The complex nature of the climate system, climate models and human factors makes it difficult to determine exactly how the climate will change in future. What is known for certain is that the future climate will be different from the past. While action to mitigate climate change is essential, a certain amount of warming has already been “locked-in”. By assessing more than one possible future, planners and decision-makers can better prepare for a range of possible outcomes.
It is important to consider two questions prior to selecting SSPs: First, what components of my project are vulnerable to climate change? Second, what level of risk am I comfortable taking?
For example, the consequences of a rare but damaging environmental hazard could be very high, with the power to impact things such as local food security, national GDP, and public safety. In a situation such as this, the costs of adapting to SSP5-8.5 (the high emissions scenario) up until the end of the century may be considered worthwhile. In other circumstances, where the consequences are lower and/or the likelihood of damaging events is low, adapting to SSP5-8.5 may not be necessary or economically viable. Regardless of the project and the rationale, this question of “how much risk am I comfortable taking” is complex, undoubtedly requiring conversations with diverse partner and stakeholder groups to understand the broad range of potential impacts and implications.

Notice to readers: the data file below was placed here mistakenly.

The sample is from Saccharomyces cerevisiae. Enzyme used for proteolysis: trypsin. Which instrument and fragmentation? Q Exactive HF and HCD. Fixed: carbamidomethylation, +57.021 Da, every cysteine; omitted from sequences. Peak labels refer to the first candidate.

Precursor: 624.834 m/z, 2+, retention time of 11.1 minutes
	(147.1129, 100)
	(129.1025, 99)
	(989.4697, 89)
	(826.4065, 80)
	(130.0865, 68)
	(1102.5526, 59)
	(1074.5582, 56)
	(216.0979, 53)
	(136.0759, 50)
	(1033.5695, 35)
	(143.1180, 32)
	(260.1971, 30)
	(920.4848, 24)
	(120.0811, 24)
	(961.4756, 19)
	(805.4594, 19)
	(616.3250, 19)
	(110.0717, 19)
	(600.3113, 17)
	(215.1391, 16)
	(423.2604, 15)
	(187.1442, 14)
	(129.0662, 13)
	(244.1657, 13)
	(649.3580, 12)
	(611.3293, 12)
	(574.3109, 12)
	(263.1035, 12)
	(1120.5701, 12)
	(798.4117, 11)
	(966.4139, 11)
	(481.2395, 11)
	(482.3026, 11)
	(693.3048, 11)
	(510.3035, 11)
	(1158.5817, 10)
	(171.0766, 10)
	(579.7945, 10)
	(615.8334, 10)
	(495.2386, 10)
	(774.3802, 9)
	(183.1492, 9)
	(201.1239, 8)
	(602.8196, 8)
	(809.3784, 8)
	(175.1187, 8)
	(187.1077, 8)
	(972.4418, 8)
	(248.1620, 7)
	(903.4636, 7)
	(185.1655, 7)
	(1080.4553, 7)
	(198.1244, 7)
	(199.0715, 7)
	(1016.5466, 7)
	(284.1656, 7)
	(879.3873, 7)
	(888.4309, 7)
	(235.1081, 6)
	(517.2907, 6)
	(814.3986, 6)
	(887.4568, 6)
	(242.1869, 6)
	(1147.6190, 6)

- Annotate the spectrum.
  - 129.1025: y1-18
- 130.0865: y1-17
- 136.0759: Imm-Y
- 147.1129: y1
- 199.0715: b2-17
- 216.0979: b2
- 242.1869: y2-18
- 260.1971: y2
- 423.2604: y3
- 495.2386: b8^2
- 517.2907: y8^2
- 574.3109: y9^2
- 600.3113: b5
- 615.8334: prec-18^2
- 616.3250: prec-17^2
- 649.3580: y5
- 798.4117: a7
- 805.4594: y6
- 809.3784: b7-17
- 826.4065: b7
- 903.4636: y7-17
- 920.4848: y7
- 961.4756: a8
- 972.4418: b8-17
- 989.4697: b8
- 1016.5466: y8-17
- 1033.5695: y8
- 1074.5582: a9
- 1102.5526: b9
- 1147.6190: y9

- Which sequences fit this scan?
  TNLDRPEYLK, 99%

A project’s planning horizon is another important consideration during this process. Over relatively short time periods (i.e. the next decade), the range of climate changes between different SSPs is small, meaning it matters less which SSP is selected. However, at mid-century the scenarios quickly diverge revealing diverse levels of climate change.
In applications not directly related to adaptation, where determining vulnerability and risk is not an important component of a project, the SSP selection process may consider additional factors. For example, SSP5-8.5 describes the most global warming and, as such, it contains the greatest “climate change signal to climate variability noise ratio”. In research applications, where the goal is to find a correlation between climate change and some other event, SSP5-8.5 might be the best pick as the climate signal is strongest under this emissions scenario.